‘Do you understand what you are reading?’

Philip’s question to the Ethiopian is just as pertinent to us today, as we read the Gospel of St John.

Here, we are introduced to the concept of the vine and its branches. We are told that Jesus is the true vine, that God is the vine-grower, and that we are branches of that vine. The passage continues to speak of pruning and cleansing – of our cleansing - and of bearing fruit – and in truth, it may all seem a little puzzling at first glance.That is, unless we remember words from the Old Testament. It is another case of Do you understand what you are reading?’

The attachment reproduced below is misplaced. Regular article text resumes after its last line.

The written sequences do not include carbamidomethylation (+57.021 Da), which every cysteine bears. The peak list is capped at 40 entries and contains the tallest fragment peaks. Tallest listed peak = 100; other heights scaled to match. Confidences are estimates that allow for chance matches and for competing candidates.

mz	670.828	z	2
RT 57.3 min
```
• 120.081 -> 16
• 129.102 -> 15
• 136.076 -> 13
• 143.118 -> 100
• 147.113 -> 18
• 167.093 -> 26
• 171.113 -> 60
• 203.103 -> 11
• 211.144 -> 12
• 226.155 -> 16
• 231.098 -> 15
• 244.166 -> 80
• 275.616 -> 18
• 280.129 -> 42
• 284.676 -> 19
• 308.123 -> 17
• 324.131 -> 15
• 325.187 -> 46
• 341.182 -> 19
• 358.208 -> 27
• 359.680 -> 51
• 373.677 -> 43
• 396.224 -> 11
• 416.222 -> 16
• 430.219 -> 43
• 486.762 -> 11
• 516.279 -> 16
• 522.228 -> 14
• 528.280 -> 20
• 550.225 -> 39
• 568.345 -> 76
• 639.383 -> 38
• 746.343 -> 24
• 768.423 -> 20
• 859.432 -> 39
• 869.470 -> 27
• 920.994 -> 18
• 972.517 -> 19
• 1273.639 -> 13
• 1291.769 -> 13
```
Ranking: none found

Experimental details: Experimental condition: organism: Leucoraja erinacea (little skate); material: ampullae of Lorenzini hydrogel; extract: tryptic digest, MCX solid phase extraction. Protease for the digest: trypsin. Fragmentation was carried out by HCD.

For the Old Testament tells us that Israel was first likened to a vine, and that the 12 tribes of Israel were its branches. However, that vine contained a lot of dead or diseased wood and proved not to be as fruitful as God desired it to be.

With the incarnation of God in the form of Jesus Christ, God the vine-grower was starting again. Jesus brought us a new covenant, a new promise -  doing away with the old promises made between God and Israel (the old vine). As part of that covenant, Jesus became the new vine – a strong and healthy vine, with the ability to grow and spread far and wide. Those who abided in Jesus – those who stood with Jesus – became the metaphorical branches - the healthy new branches - of the new vine that was, and is, Jesus.

And as any gardener might tell you, for a vine to grow luxuriantly, and to have strong new branches, it needs to be pruned - or cleansed - of its dead-wood. In John’s Gospel, Jesus tells us that we have already been cleansed.
But how would that be so?